Poverty and the ‘Tailspin of Culture’ | Jacobin
… Today’s political realities stand in stark contrast to those years [the 1960s]. The black movement is in disarray, with a black man at the reigns of the most powerful country in the world and a black political elite that can barely see beyond its goal to curry favor with his administration. A generation of young African Americans is being disciplined not to dream, let alone have their dreams deferred.
In the city of Chicago, for example, not only have public officials closed the largest number of schools in the history of the nation, but also last fall there were genuine questions over whether the school district could provide toilet paper for all the district’s students. Third world conditions coexist with gentrification, corporate profligacy and a political leadership in this country that is so out of touch it can barely conceal its absolute contempt for the poor and the ordinary.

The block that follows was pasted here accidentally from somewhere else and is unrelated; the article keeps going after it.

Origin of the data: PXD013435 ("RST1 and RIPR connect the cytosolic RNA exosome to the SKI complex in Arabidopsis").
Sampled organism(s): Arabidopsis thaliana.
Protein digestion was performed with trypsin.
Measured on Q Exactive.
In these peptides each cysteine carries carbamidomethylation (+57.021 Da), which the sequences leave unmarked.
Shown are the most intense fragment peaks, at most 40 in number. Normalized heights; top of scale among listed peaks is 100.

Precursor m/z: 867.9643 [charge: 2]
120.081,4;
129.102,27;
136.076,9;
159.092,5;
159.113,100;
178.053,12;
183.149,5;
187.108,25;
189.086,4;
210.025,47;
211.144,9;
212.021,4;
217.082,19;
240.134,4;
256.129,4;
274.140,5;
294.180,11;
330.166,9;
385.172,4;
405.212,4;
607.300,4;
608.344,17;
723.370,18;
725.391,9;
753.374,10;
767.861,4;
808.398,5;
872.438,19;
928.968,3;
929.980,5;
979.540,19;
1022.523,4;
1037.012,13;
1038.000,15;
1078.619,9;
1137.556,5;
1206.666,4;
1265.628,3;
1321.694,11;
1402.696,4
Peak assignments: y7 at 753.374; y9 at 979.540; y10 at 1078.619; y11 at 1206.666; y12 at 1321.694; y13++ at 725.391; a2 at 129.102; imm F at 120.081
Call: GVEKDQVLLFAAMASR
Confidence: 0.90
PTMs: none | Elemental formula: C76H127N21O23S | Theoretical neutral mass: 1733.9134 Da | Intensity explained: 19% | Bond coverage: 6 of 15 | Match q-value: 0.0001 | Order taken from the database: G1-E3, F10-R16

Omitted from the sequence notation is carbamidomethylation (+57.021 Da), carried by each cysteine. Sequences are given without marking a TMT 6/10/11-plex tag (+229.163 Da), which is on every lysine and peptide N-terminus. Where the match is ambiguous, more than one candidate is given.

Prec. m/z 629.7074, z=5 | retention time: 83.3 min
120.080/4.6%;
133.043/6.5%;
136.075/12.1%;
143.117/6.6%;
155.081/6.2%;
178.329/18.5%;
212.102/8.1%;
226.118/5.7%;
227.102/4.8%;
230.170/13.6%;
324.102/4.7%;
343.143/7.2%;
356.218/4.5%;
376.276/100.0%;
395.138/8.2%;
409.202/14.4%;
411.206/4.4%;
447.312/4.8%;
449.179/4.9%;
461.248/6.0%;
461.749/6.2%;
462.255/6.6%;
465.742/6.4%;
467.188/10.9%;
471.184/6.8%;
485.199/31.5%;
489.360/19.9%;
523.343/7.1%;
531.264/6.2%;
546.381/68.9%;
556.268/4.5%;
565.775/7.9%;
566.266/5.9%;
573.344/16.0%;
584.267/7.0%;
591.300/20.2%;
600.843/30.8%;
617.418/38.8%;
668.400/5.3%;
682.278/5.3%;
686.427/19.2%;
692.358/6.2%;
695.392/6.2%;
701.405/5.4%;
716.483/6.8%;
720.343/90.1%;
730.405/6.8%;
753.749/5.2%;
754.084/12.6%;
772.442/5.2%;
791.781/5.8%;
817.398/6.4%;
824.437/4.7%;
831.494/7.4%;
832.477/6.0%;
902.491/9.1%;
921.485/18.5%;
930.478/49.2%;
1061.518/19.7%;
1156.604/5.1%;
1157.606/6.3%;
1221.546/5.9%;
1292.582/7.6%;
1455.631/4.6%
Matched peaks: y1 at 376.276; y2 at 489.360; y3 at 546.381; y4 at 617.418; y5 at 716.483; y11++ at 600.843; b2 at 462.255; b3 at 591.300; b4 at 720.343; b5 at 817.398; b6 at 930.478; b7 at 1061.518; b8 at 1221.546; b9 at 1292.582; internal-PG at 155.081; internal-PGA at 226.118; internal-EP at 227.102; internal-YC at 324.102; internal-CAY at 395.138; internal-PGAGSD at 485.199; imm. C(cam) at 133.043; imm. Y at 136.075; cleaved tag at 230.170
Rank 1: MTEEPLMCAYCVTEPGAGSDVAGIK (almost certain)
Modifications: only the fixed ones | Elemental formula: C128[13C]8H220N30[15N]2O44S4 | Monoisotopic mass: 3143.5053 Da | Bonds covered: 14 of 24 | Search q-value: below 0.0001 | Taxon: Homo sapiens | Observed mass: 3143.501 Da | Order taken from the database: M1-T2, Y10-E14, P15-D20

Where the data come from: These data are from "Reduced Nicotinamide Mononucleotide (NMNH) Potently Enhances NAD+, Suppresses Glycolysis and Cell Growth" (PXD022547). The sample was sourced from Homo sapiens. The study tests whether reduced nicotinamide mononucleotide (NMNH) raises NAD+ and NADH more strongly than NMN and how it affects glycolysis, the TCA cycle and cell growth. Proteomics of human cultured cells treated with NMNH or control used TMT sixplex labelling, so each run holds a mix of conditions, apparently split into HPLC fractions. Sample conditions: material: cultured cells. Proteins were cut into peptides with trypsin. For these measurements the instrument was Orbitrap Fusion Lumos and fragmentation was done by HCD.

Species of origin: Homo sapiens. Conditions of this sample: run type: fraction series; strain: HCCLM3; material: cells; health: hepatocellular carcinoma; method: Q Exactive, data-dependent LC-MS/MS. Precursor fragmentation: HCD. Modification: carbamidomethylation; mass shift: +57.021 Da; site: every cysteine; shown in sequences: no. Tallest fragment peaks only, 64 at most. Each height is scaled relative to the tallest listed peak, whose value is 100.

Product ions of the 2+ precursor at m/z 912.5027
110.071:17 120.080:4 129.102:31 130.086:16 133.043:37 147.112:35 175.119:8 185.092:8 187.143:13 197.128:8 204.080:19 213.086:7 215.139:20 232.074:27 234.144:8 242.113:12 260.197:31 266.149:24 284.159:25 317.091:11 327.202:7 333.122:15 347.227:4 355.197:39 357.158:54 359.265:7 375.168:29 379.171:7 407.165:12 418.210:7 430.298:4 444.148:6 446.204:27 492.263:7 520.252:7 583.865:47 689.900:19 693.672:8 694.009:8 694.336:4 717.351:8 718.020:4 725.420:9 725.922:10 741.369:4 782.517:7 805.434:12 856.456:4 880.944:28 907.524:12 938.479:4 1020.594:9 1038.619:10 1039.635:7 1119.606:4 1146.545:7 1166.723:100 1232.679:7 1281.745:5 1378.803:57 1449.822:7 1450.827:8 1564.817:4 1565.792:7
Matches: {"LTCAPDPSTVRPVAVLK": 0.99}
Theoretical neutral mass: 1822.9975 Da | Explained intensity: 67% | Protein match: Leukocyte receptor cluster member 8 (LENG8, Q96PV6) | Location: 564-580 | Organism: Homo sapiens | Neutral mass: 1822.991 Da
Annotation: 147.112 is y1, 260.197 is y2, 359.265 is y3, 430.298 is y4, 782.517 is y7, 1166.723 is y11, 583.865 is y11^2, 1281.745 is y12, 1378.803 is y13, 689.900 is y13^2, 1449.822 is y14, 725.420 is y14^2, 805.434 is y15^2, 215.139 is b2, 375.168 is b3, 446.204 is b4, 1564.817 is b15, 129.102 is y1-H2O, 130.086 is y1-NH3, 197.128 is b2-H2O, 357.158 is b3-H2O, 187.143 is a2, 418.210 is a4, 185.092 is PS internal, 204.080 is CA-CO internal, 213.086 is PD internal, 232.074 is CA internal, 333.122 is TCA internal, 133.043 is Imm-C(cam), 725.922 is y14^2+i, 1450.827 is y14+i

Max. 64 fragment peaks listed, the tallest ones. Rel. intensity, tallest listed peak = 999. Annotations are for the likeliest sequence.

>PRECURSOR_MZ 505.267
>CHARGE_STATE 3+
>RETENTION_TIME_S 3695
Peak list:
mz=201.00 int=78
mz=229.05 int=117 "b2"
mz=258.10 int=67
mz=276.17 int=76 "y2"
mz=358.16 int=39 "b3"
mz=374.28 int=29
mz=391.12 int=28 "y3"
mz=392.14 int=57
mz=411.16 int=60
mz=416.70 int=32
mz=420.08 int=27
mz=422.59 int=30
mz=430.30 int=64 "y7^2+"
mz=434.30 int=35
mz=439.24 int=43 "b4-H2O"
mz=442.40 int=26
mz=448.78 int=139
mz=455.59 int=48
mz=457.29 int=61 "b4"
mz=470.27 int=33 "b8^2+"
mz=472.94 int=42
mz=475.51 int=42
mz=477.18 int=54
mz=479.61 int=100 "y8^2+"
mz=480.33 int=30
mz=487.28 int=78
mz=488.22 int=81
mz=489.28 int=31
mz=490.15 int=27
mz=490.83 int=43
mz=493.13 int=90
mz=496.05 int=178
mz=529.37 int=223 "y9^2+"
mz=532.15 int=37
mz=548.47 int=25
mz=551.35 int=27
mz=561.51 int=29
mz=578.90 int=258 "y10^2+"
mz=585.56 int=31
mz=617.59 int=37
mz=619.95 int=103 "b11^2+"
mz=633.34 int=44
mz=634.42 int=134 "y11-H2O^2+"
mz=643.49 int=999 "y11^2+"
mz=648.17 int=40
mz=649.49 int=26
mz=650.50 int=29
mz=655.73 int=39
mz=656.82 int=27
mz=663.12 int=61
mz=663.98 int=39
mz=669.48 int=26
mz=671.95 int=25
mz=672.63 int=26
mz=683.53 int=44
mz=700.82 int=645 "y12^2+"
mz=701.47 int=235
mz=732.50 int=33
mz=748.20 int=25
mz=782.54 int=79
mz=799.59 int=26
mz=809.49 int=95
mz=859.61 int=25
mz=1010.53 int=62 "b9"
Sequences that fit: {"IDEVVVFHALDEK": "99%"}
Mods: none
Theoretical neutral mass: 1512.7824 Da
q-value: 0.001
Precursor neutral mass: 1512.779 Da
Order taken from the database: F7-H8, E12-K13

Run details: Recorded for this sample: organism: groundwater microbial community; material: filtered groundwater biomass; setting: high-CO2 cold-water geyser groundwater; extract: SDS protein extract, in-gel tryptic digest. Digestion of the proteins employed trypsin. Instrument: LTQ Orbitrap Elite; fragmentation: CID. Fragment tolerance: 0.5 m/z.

Paul Ryan’s calloused comments echoed this reality, but Obama has been just as quick to blame those same “inner city men.” While the liberal establishment relished the opportunity to pound on Ryan, Obama continues to get a pass for making the same point. The overlap of Republican and Democratic explanations for the persistence of poverty fifty years after the War on Poverty was declared demonstrates how much the two parties have in common on this question — not where they diverge.